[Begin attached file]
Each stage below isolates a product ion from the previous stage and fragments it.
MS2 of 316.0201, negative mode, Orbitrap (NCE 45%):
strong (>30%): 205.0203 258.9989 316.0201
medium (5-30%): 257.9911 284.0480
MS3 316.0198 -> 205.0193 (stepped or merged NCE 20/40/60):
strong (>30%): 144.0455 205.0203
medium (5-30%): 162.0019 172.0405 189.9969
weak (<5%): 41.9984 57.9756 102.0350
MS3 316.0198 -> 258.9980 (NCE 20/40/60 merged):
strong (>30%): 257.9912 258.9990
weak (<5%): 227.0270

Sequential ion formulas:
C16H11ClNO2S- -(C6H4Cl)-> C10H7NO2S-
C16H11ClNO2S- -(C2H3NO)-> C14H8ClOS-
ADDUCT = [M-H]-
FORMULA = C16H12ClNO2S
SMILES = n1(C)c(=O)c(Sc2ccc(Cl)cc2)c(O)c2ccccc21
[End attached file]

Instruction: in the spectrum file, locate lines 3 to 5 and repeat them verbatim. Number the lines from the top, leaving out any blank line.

strong (>30%): 205.0203 258.9989 316.0201
medium (5-30%): 257.9911 284.0480
MS3 316.0198 -> 205.0193 (stepped or merged NCE 20/40/60):